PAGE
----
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Monday, June 10, 2024

Yayoi Kusama’s ‘Infinite Love’ installation makes a comeback at San Francisco MOMA

The artist’s iconic dots and vibrant colors create a kaleidoscope world for viewers

 

By SOFIA BOZZO —- arts@theaggie.org 

 

Yayoi Kusama is a Japanese artist renowned for her use of dots within her work as a means to understand the world around her. Her newest exhibit in the San Francisco Modern Museum of Art (MOMA) titled “Infinite Love” focuses on the use of large-scale dots to create a microcosmic perspective, juxtaposing love and the universe. 

The first room in the exhibit is called “Dreaming of Earth’s Sphericity, I Would Offer My Love.” The viewer’s attention is immediately drawn to a large white box in the center of the room. The box features Kusama’s characteristic dots wrapping the exterior. A small door allows entrance into the box, opening up into a stunning, kaleidoscope-like world. 

Originally constructed in the 1960s, the room is filled with infinity mirrors, reinforcing Kusama’s message surrounding her perspective of love as an infinite force. The room is truly awe-inspiring. With vibrant dots opening along the structure, Kusama captures a certain energizing tranquility ever present within her work. 

Upon entering the second part of the exhibit, Kusama departs from her use of primary colors within the first room, using a striking neon palette instead. The room features various large tentacle-like sculptures that hang down from the ceiling, almost summoning the audience below. Additionally, the “tentacles” sprout from below at around seven feet tall, towering well above most. Almost menacingly, the sculpture present within the space departs entirely from the repose of the first room, demanding the attention of the viewer.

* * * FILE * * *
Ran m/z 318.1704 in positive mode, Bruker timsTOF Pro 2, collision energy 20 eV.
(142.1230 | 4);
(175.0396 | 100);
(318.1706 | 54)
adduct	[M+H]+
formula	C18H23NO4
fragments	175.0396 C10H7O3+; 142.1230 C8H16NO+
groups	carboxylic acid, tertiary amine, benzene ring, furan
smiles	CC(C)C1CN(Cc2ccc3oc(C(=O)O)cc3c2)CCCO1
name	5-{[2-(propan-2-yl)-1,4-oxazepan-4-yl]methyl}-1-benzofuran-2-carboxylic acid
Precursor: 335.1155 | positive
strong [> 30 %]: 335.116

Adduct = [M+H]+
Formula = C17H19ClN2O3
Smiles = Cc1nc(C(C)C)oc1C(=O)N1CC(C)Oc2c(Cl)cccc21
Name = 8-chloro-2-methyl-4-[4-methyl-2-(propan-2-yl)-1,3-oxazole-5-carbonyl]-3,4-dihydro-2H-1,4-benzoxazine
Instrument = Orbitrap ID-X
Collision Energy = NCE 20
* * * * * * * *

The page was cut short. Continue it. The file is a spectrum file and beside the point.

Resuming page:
“LOVE IS CALLING” also features an audio of Kusama reading her own poem, steeped with messages of love, death, life and the universe. The exhibit certainly expresses the breadth of Kusama’s artistic abilities, reaching beyond her affinity for dots as her sole expressive artistic tool.  While equally breathtaking, the atmosphere of this room was largely less tranquil than the last. 

Despite the breadth of artistic mediums displayed within the exhibit, the brief experience felt like a rapid, one-dimensional look into the art of Kusama, leaving behind so much of her artistic sentiment and expertise. The exhibit is beautiful, and not to be missed, yet its brevity clouded my ability to fully enjoy the experience. 

If you are previously aware of Kusama’s work, the installation provides a glorious, immersive look into her perspectives on love and life through her ever-so-famous and striking dots. The exhibit will be up until May 28.

Written by: Sofia Bozzo — arts@theaggie.org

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